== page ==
Justice for Grenfell?

by Mike Long.

The Methodist Church is currently undertaking a two year exploration of what it means to be a justice-seeking church through the Walking with Micah project.  Theology Everywhere is working in partnership with the project to host a series of articles about justice. For more information visit www.methodist.org.uk/walking-with-micah/

Justice for Grenfell?

For years following the Grenfell Tower disaster until coronavirus intervened, a silent march set out from the Methodist Church on the 14th of every month at 7pm. The ending is always the same: a brief speech or speeches, then the final rallying cry as the crowd join in repeating the leader’s call many times: ‘Justice! Justice! Justice! Justice……’

What does ‘Justice for Grenfell’ mean? For many of those joining in the cry, there is a clear idea of what justice means: accountability for those who constructed and managed the tower, and those responsible for ensuring safety both before and during the fire. There is also the expectation that justice cannot be delivered without individuals being convicted in a public trial. There seem to be two elements in this particular expression of justice: transparency and judgement.

An important feature of Justice for Grenfell is the public airing of what has happened: for the bereaved, survivors and local community there is a strong emotional need for their story to be told, and for their experiences to be heard, validated. This is not so much an attempt to correct misinformation in the public realm, for example as with the families of the Hillsborough tragedy, but the product of being disregarded and marginalised over a long period of time; a prominent Grenfell campaigner has referred to ‘institutional neglect’. At Grenfell this translated into unheeded warnings about fire safety made by a residents’ group, and complaints dismissed in ways that made them feel like ‘second-class citizens’. But the Grenfell Tower fire also plays into a wider local narrative that they are often dismissed and disregarded by authorities. Perhaps because they are black, or immigrant, or social housing tenants, or simply living in North Kensington.

So ‘justice’ for Grenfell is more than a deep, sometimes visceral, longing for culpable persons and organisations to receive due sanction: it is, at heart, about truth. Truth that exposes wrongdoing in its entirety, and is broadcast in the public realm; truth that validates the accounts of those who felt marginalised, and affirmed as persons of integrity and worth. Such a justice might then be able to deliver the oft-quoted mantra of learning lessons from the tragedy, that such tragic events must never be able to occur.

In the case of Grenfell, the difficult question is how truth and (especially) sanction can be obtained when, most likely, responsibility for the tragedy lies with many people and across a plethora of companies and agencies. There is a real fear that culpability will be so widely spread as to prevent individuals being held to account. Many in the local community sense a clear idea of who is responsible, and there can be a disjunct of understanding as to how people behave within systems. That is not to excuse criminally careless, neglectful or false behaviour, but to recognise the fog that can hinder clear identification of individual responsibility.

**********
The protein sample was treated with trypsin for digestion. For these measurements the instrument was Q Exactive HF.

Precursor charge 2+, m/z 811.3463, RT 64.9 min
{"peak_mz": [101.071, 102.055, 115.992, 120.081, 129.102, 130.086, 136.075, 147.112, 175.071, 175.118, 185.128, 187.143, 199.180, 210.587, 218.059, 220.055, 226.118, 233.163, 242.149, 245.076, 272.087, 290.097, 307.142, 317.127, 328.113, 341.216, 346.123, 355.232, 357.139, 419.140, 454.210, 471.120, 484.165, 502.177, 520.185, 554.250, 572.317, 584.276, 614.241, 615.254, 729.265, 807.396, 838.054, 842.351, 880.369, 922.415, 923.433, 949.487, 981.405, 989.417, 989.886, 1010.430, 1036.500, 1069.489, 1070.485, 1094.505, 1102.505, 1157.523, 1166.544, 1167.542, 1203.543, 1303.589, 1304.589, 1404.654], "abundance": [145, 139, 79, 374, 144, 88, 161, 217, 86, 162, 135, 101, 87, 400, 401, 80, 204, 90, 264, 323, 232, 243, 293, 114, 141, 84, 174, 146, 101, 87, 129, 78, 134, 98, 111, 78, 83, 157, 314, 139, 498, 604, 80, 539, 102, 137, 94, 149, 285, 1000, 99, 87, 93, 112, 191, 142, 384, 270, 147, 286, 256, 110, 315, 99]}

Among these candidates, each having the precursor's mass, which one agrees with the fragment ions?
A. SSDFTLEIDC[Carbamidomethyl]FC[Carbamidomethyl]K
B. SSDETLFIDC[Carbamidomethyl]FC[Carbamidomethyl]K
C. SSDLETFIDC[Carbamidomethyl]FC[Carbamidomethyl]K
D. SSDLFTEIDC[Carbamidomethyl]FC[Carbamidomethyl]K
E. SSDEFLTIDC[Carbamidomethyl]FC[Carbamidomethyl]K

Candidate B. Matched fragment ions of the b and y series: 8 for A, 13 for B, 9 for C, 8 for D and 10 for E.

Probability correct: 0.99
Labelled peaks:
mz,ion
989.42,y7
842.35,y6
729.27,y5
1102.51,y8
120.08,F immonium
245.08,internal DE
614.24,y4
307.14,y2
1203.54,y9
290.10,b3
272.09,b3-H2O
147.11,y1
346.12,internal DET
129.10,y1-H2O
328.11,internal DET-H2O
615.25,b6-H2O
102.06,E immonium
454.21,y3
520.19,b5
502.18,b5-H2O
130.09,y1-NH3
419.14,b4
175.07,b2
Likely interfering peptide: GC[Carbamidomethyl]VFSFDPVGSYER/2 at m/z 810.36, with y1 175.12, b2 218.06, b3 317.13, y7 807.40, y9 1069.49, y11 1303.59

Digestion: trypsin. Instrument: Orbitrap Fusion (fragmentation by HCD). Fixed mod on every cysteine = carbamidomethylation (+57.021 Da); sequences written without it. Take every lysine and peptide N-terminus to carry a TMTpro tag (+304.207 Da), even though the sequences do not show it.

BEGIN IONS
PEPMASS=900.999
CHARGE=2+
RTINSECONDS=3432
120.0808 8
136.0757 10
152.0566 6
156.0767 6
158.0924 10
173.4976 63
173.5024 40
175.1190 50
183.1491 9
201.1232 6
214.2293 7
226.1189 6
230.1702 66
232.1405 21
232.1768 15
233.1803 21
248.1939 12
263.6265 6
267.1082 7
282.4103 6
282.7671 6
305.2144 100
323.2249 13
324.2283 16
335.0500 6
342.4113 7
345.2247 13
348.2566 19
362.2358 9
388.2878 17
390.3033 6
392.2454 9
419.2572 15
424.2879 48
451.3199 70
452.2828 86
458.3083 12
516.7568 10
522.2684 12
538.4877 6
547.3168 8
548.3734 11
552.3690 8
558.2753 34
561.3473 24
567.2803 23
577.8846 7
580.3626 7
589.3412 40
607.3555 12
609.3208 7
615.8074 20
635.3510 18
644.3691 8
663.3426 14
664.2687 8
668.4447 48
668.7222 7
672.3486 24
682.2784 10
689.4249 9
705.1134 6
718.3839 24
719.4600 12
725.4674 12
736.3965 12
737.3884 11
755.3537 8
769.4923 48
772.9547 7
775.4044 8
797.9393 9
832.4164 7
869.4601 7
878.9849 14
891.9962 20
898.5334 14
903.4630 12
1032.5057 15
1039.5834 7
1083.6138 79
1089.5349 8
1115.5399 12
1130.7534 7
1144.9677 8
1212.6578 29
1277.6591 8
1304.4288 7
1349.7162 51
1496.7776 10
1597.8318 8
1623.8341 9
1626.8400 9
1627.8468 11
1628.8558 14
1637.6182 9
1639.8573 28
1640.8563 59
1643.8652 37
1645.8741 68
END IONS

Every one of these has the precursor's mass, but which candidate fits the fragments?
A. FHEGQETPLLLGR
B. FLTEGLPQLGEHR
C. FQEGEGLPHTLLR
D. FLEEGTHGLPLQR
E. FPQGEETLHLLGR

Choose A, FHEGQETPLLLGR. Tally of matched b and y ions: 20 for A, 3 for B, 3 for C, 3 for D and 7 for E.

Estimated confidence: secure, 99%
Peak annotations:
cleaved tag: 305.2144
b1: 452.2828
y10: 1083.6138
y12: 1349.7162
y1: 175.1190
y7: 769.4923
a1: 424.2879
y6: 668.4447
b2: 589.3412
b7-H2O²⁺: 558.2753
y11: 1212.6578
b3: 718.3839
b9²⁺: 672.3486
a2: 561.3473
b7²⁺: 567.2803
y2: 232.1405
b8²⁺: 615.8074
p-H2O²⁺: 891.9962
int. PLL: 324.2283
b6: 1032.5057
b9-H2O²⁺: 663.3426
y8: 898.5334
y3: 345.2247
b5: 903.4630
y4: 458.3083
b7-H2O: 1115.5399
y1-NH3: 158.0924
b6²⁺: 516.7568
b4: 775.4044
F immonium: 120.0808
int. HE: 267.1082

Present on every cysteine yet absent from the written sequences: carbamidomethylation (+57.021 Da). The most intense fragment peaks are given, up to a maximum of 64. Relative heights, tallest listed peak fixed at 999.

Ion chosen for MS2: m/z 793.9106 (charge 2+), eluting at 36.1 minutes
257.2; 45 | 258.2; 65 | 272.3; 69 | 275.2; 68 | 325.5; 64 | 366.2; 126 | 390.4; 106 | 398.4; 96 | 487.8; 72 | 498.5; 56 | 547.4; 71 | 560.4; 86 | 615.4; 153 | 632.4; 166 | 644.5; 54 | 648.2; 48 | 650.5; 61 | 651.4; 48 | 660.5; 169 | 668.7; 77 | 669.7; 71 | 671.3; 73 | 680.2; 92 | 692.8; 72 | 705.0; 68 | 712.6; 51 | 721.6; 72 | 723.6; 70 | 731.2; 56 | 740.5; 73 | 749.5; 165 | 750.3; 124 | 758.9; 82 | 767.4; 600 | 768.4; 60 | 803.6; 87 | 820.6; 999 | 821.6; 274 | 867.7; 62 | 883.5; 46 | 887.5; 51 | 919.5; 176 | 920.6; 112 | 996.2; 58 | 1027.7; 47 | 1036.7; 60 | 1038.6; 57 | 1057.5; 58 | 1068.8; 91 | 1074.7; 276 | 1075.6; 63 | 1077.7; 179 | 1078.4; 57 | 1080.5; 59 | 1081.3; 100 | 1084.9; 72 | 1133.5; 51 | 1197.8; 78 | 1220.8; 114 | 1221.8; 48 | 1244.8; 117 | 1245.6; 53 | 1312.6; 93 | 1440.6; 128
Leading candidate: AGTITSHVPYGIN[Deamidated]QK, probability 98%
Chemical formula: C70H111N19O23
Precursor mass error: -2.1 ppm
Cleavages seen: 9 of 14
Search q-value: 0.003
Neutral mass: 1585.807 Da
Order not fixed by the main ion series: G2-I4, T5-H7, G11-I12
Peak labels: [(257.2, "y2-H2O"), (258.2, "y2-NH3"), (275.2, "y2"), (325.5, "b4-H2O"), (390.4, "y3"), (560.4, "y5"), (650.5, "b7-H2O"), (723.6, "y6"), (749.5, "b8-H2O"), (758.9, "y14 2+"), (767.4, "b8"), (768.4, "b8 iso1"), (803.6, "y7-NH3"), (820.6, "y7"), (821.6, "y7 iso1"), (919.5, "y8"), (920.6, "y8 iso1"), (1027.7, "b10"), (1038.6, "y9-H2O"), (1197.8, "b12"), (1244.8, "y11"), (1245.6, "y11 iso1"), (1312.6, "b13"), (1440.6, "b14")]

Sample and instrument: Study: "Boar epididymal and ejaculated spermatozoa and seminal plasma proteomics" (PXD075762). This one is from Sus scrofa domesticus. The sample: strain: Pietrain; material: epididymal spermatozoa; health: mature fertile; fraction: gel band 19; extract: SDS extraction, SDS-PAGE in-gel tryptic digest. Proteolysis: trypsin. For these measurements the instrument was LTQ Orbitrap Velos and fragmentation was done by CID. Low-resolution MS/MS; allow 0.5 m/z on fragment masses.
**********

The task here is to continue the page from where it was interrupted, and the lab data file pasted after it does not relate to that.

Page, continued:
Sometimes truth takes priority, even at the expense of retributive justice. This was a key feature of the Truth and Reconciliation Programme in South Africa following the end of apartheid, recognising that figures with significant information might never reveal information if faced with the prospect of prosecution. In that context, the need for transparency was paramount, and the agenda was fostering healing in an utterly broken, divided society. In other realms (child abuse, for instance) no amount of disclosure would forestall prosecution. At Grenfell the prospect of the Public Inquiry granting immunity from prosecution has been greeted with alarm.

Where does Christian justice lie in all this? It is more than putting right in a retrospective, retributive sense. But it does involve putting right in the sense of adherence to God’s kingdom, which is shown in the life and teaching of Jesus to indicate a priority for the excluded and the outsider, the downtrodden and marginalized: think of the parables where Jesus speaks about the kingdom as being like a feast, or judgement (eg Matt 25: 31 – 46), or where he describes those who are truly blessed. This focus on the kingdom of God opens up a future in which people will not live in fear of flat fires. It is not based upon some notion of fairness – because that is an insufficient valuing of human worth – but on love for all that attends to the most broken and vulnerable and ushers in the possibility of a wider justice.

Some measure of punishment without truth may satisfy some campaigners, but I doubt for long. Ultimately truth is a prerequisite to justice, because it opens to door to awareness not only about what happened but the causal processes, and to empowerment for change. And the truth can be hard to bear – particularly in a polarised environment, but can also set free.

For those at Grenfell marches calling out for justice, nothing less will do.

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